In lacrosse, the process is very different. The weak communication rules lead to an arms race where, because the coaches have access to the players at such a young age, they continue to try to lure greatest talent to their teams with scholarship offers at increasingly young ages. It is not optimal for these young, immature players having to make a life decision before they can even drive and buy themselves an ice cream, but is also bad for the coaches and teams as they are taking quite the gamble on players that far from when they will be actually playing for the college team. John’s Hopkins coach Dave Petramala seems to say it best:
“Something needs to change. And I will tell you we are as big a culprit of it as anybody, In order to remain relevant and successful at the elite level of Division I lacrosse, we’ve had to do the things we need to do to be successful and get those players. But at some point, we need to step back and say this is not what’s best for these kids. This is not what’s best for our program, deciding what a ninth or 10th-grader is going to be like seven or eight years from now when he’s a senior in college.” (Preston).
While even the coaches do not want to be recruiting in the way that they currently recruit, it is indication that the current system is flawed. It is a problem that leads to inefficiencies and less than optimal outcomes for all parties involved (Detweiler).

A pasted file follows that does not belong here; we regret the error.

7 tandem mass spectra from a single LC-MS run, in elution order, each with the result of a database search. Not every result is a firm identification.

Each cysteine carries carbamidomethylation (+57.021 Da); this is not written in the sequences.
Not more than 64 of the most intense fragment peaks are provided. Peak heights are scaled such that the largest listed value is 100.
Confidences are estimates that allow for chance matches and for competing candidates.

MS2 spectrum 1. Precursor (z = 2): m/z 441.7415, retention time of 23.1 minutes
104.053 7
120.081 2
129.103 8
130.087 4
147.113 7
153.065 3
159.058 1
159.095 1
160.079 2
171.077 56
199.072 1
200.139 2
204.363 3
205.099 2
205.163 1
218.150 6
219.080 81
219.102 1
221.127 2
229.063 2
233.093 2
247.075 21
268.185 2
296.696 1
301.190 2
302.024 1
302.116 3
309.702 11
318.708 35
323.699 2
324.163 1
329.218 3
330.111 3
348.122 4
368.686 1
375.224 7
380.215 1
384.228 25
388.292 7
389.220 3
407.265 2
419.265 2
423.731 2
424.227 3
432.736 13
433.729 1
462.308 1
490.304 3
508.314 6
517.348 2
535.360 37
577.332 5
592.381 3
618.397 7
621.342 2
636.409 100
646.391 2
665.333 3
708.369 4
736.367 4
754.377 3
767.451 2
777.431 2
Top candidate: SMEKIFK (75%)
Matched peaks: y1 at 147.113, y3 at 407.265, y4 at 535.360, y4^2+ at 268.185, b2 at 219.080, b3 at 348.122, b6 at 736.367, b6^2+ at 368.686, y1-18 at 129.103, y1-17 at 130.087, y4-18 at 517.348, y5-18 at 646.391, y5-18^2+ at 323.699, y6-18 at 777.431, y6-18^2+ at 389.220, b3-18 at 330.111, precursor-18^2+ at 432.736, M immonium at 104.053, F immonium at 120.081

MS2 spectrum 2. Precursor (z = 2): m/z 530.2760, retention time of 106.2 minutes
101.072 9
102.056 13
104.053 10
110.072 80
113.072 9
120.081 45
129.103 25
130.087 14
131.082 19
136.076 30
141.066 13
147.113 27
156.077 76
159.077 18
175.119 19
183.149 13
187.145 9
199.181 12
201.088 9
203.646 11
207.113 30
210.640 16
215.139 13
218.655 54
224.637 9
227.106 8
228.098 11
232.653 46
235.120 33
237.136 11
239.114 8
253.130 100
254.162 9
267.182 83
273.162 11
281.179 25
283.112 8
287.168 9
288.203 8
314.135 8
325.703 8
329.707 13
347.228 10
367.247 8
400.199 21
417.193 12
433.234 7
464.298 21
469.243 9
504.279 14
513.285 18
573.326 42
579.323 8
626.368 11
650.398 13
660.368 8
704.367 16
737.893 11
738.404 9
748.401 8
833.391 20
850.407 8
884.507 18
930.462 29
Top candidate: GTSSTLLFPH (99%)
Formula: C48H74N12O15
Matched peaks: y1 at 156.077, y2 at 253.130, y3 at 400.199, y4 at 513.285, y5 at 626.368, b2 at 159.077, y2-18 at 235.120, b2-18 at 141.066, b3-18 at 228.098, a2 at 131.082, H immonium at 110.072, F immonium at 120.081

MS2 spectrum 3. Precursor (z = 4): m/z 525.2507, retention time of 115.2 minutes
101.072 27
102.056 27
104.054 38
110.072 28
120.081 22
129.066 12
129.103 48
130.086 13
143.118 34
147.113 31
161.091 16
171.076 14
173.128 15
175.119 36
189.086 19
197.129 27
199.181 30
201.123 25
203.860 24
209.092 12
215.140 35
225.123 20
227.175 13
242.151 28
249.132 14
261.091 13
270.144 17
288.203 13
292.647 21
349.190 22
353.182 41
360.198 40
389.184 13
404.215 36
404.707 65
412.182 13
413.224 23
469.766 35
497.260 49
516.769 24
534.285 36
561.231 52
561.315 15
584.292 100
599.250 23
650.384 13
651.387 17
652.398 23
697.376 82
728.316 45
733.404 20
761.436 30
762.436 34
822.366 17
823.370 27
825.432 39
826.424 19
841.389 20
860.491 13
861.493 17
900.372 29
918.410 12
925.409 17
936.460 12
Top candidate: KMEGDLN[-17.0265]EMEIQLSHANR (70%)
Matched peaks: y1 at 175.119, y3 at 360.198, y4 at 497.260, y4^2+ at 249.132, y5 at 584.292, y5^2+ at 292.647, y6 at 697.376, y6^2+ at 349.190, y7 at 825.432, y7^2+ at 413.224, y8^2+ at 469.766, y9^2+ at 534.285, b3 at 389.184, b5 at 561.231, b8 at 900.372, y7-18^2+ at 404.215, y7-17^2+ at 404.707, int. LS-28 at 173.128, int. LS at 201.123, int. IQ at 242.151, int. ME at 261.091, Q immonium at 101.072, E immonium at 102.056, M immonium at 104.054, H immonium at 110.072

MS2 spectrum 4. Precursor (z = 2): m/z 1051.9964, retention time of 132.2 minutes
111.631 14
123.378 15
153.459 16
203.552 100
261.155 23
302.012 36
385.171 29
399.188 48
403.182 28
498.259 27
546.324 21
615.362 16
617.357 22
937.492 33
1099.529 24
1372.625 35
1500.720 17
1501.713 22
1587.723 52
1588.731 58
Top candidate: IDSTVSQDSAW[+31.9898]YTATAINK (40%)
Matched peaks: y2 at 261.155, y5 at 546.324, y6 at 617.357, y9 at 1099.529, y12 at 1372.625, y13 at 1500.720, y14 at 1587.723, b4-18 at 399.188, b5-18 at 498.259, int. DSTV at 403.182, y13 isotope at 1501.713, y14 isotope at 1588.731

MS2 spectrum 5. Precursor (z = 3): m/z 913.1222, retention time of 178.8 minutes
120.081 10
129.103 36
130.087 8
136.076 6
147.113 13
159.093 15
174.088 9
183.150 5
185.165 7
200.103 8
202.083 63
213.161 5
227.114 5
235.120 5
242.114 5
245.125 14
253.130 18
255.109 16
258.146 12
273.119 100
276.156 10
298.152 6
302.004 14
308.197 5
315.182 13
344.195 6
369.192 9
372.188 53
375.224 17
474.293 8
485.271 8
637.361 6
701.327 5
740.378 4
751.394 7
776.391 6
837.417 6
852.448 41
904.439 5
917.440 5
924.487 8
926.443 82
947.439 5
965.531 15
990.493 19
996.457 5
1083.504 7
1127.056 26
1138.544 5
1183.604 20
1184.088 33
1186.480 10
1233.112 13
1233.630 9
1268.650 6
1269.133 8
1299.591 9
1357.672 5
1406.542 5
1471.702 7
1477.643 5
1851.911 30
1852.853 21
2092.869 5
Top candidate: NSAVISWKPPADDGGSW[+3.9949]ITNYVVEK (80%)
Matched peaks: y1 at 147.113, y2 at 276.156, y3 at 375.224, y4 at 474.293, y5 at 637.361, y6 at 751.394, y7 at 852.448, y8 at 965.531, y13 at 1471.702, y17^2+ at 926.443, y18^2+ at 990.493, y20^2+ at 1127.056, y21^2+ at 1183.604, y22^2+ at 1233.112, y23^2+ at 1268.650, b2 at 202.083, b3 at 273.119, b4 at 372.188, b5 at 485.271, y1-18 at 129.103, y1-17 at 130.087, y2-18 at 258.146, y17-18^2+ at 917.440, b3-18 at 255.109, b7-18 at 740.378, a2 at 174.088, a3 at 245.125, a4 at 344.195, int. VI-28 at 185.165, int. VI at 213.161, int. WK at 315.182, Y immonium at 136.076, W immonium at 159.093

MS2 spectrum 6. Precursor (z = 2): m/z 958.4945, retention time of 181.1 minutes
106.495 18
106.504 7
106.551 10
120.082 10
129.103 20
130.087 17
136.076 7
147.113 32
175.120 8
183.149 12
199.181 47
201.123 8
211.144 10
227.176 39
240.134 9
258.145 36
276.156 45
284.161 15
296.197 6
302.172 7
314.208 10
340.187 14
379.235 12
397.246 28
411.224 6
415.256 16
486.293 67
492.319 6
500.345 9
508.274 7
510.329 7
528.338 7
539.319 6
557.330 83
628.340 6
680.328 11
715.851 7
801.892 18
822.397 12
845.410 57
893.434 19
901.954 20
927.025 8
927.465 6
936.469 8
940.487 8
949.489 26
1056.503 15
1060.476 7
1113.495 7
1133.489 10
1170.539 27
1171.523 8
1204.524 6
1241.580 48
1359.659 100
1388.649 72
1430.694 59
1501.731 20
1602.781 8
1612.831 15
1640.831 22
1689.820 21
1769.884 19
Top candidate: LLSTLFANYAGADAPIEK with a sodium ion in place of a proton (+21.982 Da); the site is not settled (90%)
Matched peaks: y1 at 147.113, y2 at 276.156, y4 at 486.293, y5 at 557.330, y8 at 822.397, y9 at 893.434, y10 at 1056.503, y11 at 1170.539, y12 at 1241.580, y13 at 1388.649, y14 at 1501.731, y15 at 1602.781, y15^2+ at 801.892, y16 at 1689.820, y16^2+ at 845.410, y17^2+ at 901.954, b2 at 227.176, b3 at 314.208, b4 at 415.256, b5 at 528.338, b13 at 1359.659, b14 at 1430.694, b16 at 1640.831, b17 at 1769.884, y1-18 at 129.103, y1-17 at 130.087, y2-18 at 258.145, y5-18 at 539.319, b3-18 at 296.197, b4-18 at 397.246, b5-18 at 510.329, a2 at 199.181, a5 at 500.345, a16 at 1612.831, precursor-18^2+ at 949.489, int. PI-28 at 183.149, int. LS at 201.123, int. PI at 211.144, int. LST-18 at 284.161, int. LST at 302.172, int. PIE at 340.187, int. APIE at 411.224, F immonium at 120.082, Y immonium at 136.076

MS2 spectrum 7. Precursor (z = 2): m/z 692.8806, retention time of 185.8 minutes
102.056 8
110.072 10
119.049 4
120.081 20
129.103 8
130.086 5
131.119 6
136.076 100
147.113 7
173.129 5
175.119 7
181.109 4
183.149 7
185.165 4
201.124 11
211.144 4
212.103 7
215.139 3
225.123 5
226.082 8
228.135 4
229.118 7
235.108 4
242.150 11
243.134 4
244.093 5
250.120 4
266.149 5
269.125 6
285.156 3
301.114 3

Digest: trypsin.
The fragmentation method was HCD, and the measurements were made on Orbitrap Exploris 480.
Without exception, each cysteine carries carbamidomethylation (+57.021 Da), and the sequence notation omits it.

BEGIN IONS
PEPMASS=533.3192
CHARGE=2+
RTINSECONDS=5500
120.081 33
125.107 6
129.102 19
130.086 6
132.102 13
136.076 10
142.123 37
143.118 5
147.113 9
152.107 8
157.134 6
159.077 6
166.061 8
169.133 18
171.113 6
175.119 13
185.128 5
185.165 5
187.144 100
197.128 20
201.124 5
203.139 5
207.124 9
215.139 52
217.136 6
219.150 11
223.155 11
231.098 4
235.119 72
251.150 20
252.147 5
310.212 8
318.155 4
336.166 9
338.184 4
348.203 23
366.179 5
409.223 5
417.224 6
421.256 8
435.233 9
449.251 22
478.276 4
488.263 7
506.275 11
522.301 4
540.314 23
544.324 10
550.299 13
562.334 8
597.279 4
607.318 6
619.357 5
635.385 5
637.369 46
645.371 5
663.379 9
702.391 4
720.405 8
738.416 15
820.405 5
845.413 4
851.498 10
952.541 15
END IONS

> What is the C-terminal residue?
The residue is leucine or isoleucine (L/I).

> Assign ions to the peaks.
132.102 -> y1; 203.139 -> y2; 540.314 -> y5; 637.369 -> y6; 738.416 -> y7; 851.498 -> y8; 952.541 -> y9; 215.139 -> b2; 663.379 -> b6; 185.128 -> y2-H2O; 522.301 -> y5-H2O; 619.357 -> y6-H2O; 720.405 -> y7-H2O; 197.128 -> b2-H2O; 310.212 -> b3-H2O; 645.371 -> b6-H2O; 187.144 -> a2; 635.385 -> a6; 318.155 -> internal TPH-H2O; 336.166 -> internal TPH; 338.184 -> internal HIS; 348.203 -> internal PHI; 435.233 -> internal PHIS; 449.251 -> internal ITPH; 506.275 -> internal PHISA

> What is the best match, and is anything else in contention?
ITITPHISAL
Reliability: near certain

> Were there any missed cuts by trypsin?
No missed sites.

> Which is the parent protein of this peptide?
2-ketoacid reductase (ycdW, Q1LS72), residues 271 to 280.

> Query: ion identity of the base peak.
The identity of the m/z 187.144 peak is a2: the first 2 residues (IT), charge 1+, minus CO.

To model where the problem is and where it can be solved, an extensive form game of perfect information has been created. See Appendix a for the diagram of game, along with necessary notations and definitions.
This game has many variables and not many concrete numbers. This is because for a single specific player, it is impossible to tell whether they will be successful in their career as a college player or not. There is another variable, risk, which is different for each player depending on the time left and their characteristics as a player. When the NCAA does allow the recruiting, the better team still normally has the first chance at top prospects. Though a team realizes that working on getting a commitment from a young player is more risky, they will do so if they believe that the risk is worth the possible probability that they will end up a successful college player . This can be found via backwards induction, assuming the lesser team (UMBC) believes that getting a commitment from a young player is worth the risk. They would do so assuming they would otherwise get the player who is considered the lower player.